Rich convicts faking illness return to prison

Buth Reaksmey Kongkea / Khmer Times No Comments Share:
Thong Sarath leaves the court after a hearing over his charges. Supplied

Police officers returned wealthy prisoners, including tycoon Thong Sarath, to Prey Sar prison from the Khmer-Soviet Hospital on Saturday after concluding some were faking illnesses.

A Prey Sar officer who asked not to be named said yesterday that the move was made by the Interior Ministry’s General Department of Prisons after an investigation revealed some rich convicts were faking diseases in order to stay with their families and continue conducting their often illegal businesses.

The officer added that in the past, prisoners sent for treatment at the Khmer-Soviet Hospital took it as an opportunity to escape.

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“Some rich prisoners want to be able to deal with their court case or see their families outside the prison, so they pretend to be sick and request treatment,” he said.

He identified some of the prisoners who have been staying at the hospital and had been sent back to Prey Sar, one of them being Oknha Thong Sarath, a 41-year-old businessman and former military official who was charged with ordering the murder of rival tycoon Ung Meng Chue in 2014.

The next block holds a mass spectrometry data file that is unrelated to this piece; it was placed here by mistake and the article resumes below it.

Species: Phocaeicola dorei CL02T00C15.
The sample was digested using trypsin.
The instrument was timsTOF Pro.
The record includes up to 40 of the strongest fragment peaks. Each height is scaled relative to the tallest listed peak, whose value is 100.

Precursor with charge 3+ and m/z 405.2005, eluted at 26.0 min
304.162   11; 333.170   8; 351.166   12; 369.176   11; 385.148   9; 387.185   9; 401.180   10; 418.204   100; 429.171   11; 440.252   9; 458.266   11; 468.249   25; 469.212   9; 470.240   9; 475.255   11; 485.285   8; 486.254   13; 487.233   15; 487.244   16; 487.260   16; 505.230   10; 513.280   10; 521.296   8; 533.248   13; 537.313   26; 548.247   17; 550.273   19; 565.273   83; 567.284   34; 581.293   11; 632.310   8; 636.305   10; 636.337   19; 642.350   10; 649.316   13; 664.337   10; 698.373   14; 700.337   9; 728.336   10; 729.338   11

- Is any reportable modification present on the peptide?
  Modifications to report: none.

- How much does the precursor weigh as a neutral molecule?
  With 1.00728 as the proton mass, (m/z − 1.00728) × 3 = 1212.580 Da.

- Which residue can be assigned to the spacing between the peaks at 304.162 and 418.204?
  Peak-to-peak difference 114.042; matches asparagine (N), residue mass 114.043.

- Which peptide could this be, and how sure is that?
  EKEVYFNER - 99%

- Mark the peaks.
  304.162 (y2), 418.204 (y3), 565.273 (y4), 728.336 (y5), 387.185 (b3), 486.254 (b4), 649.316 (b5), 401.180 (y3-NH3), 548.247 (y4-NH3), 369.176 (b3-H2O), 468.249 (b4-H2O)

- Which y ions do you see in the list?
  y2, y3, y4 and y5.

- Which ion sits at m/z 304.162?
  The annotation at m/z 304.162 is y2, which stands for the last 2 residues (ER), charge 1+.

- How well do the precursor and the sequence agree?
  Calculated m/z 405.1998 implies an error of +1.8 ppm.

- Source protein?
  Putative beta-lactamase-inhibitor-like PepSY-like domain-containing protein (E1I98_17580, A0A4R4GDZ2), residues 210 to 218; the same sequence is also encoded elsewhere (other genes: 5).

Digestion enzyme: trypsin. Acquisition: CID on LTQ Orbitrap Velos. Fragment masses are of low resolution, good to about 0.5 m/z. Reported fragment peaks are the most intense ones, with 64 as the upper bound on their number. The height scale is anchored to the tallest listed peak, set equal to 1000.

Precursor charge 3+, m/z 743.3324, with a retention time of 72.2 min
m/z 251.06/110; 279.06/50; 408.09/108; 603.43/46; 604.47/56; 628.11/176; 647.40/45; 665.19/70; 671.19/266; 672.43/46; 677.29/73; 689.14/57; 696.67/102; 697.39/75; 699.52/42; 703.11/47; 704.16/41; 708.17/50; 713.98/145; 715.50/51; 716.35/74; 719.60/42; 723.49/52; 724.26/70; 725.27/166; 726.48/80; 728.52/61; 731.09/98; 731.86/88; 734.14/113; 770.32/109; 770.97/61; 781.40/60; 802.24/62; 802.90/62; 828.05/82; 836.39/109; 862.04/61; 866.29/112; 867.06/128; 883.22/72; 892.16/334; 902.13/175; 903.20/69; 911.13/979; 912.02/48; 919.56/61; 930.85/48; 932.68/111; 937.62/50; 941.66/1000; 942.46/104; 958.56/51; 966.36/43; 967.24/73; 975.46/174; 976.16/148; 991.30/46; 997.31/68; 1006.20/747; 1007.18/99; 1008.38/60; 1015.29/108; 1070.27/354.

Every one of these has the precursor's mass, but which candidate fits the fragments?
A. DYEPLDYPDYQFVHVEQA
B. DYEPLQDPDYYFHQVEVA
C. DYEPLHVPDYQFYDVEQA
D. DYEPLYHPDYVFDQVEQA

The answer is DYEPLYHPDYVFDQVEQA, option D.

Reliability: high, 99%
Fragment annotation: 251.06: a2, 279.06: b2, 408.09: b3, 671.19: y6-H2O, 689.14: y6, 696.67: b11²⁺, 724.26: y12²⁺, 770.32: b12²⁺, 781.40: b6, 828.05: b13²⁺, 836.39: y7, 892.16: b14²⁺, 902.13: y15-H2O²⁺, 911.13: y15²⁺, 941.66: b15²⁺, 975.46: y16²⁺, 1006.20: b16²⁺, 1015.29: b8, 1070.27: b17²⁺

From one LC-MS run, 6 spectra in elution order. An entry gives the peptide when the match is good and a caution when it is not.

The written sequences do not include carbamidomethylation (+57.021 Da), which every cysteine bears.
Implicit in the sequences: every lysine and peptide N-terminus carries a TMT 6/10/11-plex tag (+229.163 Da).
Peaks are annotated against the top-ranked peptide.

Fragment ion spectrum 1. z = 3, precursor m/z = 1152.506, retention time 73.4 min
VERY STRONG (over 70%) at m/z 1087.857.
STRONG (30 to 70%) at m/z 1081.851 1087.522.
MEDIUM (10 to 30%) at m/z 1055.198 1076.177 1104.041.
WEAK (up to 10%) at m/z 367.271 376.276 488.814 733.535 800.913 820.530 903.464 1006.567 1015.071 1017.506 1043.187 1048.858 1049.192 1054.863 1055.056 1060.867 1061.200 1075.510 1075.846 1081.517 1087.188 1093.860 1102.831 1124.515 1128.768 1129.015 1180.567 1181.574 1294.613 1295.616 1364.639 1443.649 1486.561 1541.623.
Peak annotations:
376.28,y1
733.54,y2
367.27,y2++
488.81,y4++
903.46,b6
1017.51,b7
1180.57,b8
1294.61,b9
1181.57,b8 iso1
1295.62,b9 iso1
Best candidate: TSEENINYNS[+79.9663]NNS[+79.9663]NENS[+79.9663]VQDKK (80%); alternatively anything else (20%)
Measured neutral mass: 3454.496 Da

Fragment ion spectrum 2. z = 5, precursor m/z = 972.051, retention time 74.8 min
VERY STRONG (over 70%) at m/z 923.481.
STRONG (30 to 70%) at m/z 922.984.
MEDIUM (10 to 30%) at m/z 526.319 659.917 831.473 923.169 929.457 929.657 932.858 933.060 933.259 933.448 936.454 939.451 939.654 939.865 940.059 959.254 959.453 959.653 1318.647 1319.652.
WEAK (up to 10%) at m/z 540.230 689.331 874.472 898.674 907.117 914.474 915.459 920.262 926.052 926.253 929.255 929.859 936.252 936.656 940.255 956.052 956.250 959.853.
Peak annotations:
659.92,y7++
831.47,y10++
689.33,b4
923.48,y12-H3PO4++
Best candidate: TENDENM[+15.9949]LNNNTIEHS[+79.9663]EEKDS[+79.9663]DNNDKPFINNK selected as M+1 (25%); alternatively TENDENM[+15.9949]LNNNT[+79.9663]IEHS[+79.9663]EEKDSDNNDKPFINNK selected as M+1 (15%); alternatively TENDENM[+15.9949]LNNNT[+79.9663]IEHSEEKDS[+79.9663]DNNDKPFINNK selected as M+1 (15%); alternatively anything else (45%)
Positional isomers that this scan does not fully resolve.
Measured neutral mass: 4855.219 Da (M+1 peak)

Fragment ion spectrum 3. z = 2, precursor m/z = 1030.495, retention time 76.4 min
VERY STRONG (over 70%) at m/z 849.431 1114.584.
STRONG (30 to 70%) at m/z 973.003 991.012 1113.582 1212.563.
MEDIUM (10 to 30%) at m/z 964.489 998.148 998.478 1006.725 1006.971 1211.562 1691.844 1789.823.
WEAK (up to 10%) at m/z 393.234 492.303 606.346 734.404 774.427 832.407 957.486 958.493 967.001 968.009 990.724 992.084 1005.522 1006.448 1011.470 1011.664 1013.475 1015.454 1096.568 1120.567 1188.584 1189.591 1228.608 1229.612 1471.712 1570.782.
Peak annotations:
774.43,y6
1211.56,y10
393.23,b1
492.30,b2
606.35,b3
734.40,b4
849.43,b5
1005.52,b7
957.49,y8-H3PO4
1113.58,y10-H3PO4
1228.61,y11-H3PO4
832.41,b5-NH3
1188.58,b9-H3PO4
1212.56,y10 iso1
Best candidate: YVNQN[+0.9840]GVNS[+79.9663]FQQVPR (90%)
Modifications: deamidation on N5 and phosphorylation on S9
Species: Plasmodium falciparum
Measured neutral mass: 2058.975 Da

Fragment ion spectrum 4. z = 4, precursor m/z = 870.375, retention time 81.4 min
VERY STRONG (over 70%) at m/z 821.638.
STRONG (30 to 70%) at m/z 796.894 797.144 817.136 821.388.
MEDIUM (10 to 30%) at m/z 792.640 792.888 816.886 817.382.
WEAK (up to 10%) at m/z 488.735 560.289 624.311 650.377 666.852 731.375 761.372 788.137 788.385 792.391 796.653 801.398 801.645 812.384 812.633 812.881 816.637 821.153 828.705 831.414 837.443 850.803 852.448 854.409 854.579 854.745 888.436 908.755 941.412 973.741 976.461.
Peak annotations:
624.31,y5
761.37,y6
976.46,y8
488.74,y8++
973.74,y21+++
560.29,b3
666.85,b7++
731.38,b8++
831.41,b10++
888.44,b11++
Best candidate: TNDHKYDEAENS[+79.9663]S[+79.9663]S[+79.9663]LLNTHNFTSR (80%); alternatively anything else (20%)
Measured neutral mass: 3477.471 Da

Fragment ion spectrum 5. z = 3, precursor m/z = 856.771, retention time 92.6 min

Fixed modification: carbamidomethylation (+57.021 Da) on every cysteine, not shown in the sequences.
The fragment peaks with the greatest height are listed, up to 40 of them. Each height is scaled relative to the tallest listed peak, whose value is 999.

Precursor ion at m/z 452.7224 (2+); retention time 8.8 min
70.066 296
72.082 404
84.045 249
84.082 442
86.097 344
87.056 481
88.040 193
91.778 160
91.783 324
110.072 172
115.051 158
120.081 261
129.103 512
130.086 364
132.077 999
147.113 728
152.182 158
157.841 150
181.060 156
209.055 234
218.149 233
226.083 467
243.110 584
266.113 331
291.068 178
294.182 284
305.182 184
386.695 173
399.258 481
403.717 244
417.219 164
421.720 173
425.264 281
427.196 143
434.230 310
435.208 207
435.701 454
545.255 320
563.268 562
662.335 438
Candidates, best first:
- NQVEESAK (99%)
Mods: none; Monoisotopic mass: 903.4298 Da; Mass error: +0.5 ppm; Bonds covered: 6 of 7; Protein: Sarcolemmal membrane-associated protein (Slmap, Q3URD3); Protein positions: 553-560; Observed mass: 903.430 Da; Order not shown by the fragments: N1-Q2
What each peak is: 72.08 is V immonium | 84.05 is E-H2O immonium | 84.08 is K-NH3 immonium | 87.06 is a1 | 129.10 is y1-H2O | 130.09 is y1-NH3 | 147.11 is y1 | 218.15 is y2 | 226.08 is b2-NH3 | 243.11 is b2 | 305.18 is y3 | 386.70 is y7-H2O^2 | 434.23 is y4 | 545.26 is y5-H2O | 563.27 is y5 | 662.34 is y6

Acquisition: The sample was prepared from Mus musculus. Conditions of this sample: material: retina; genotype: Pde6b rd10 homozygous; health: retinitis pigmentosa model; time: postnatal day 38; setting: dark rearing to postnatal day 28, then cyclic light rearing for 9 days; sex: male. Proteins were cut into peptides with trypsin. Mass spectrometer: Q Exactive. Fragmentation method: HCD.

Mr Sarath had high-blood pressure, and had been staying at the hospital since April 2017.

Other well-known convicts who were brought back to Prey Sar include former director of inspection at the Ministry of Posts Chem Sangvar, 46, convicted of embezzling $100,000, former Khmer Rouge Commander Khem Ngun, 65, convicted over the murder of British deminer Christopher Howes in 1996. Both had high blood pressure and suffered a heart attack while in prison.

Brigadier General Chan Kimseng, director of the General Department of Prisons, said the prisoners were transferred back because their health had recovered.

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Brig Gen Kimseng said all sick prisoners have the same legal right to treatment outside the prison’s health centre if the severity of their sickness warrants it.

However, they must undergo a strict medical examination before being transferred, and must be certified by the prison’s medical doctor and chief of the prison.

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